Pictured: Tulsa Beacon
Tulsa Beacon Celebrates 20 Years
The Beacon is a weekly newspaper owned by Charles Biggs, and mostly by his own family members.
“I quit the Tulsa World in 2000 because it was becoming impossible to slow down the liberalization of that newspaper,” Biggs told the Oklahoma Constitution. “I worked [there] once as a reporter (1978-1984) and [later] as an editor (1993-2000) and I kept getting the same comment over and over from readers: ‘How can you work for such a liberal newspaper?’”
Biggs recalled that he visited with (former U.S. Representative) Steve Largent, who was constantly being criticized in the Tulsa World. “Steve and I talked about starting a competing newspaper. Then I got a call from the World publisher, Bob Lorton, as he asked me to come back to start a new project zoned edition.”
When Lorton offered Biggs the job, he promised that, although the World had “failed several times to make that work,” Biggs would be “completely in charge with the project without interference from the newsroom.”
Biggs accepted, and he said the “arrangement worked for several years,” during which time many readers called and asked if it was really a part of the Tulsa World – “because our coverage did not have a liberal slant.”
Finally, Biggs took the plunge in 2001 and launched the Tulsa Beacon.
Biggs had always liked writing. “I always had a knack for writing at Nathan Hale High School [in Tulsa], where I wrote a column for the student newspaper,” Biggs remembered. “I thought journalism was a noble profession and I enjoyed the work, especially interviewing people.”
At the University of Oklahoma in Norman, Biggs majored in journalism, getting his undergraduate degree. He recalled that he was taught at OU to be as objective as possible in his stories, and to convey two sides of a story.
“We were taught to avoid using an ‘anonymous source’ in a news story but if we did, we would have to convince some editors of the credibility of that source and the standard then was at least two verifying sources,” Biggs said. “We were told that hard news should be straightforward and that editorials and columns should be on the editorial pages.”
Additionally, “We were taught to be sympathetic to crime victims and that you do not report a fatality count until you have counted the bodies yourself. We were instructed to use quotation marks only when those were the actual words used by the interviewee.”
“Above all, we were taught that truth was the goal and that compassion was important.”
Upon graduation, he began his career in journalism, a career that has now spanned 45 years. Over the course of that time, he married Susan, who is the Beacon’s office manager. They have three grown children, Brian, Sarah, and Josh.
In 1977, Biggs worked as sports reporter for the Bartlesville Examiner-Enterprise, and became the managing editor of the Bixby Bulletin in 1978. The Tulsa World hired him as a general assignment reporter in 1978, a position he held until 1984, when he began his own paper, the Glenpool Post, which he sold in 1987.
In addition to his Tulsa Beacon newspaper, he has hosted the Tulsa Beacon Weekend program, carried at noon on Saturdays on KCFO, for the past 19 years, in which he interviews politicians and other community newsmakers.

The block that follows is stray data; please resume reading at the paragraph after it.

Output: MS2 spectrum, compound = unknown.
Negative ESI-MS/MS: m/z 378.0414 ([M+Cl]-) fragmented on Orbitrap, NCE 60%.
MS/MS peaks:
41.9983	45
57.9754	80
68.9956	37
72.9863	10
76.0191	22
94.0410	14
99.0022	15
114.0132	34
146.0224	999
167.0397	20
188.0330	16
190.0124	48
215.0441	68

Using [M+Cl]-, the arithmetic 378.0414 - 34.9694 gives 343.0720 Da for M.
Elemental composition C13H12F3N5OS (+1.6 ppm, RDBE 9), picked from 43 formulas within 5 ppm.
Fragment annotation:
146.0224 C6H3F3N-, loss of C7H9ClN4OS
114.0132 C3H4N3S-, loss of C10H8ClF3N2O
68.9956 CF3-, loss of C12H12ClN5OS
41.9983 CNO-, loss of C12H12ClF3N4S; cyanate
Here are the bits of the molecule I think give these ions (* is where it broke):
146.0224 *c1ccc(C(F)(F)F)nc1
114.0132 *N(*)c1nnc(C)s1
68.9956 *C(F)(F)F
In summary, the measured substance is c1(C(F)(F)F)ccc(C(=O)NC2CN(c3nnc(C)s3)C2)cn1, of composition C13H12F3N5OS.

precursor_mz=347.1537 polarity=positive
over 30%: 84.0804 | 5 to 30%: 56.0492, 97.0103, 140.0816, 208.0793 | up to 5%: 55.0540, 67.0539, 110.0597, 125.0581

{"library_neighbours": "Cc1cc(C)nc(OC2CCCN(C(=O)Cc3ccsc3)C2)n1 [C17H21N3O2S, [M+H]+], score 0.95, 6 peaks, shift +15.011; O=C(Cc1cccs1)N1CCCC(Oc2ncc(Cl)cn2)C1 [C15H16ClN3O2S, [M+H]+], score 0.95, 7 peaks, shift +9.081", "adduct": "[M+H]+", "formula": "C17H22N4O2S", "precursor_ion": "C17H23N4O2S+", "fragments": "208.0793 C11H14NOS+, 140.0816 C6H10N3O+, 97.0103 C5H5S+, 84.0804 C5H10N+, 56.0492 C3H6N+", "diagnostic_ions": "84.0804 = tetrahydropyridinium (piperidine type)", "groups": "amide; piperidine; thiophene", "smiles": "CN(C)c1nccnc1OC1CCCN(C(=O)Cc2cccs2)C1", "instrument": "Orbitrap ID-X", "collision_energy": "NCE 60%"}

Launching a newspaper in 2001, from scratch, was a big challenge, especially building paid circulation. “We got a boost from radio personality Michael DelGiorno and from Ken Staley, general manager of KCFO AM 970,” a Christian talk radio station.
Then 9/11 “almost put us out of business.”
“Our goal initially was to become a daily paper but the market dictated that would not be feasible.”
One of the biggest surprises encountered by Biggs was the “loyalty of our readers. More than 90 percent renew their subscriptions every year.” He has also been surprised that so many people in Tulsa “look to us for our political endorsements, in the paper and also on our website, www.tulsabeacon.com.”
In spite of the difficulties that come from owning one’s own business, there have been rewards. “Frankly, one of the most rewarding aspects of owning a newspaper is that we can have it reflect our Christian values. We run weekly columns from Billy Graham, Focus on the Family, Dave Ramsey, David Limbaugh, Jim Stovall and others. Most newspapers would not allow this much Christianity.”
But it follows from what Biggs has wanted to accomplish with the Beacon. “We want to deliver the truth and to influence people with conservative values and Christian influence.” Some other features that make the Beacon somewhat different from other weekly newspapers or even daily newspapers are the movie reviews from Focus on the Family. “They give information you won’t get elsewhere. We have local columnists including me, Dr. Walker Moore and sportswriter Jeff Brucculeri. We have medical advice from a local chiropractor plus puzzles, comics and a recipe page.”
For those wishing to pursue a career in journalism, Biggs has some specific advice. “Get a degree from a Christian college or university. Learn as much as you can about the field of communication. Write, write and then write some more. Ask professionals to look at your work.”
Subscribing to the Tulsa Beacon does not hit the pocketbook too hard. “You can call us at 919-523-4425 or go online at www.tulsabeacon.com. Or you can mail us a check ($35 a year in Tulsa County, $40 a year outside Tulsa County) at Tulsa Beacon, P.O. Box 35099, Tulsa, OK 74153.”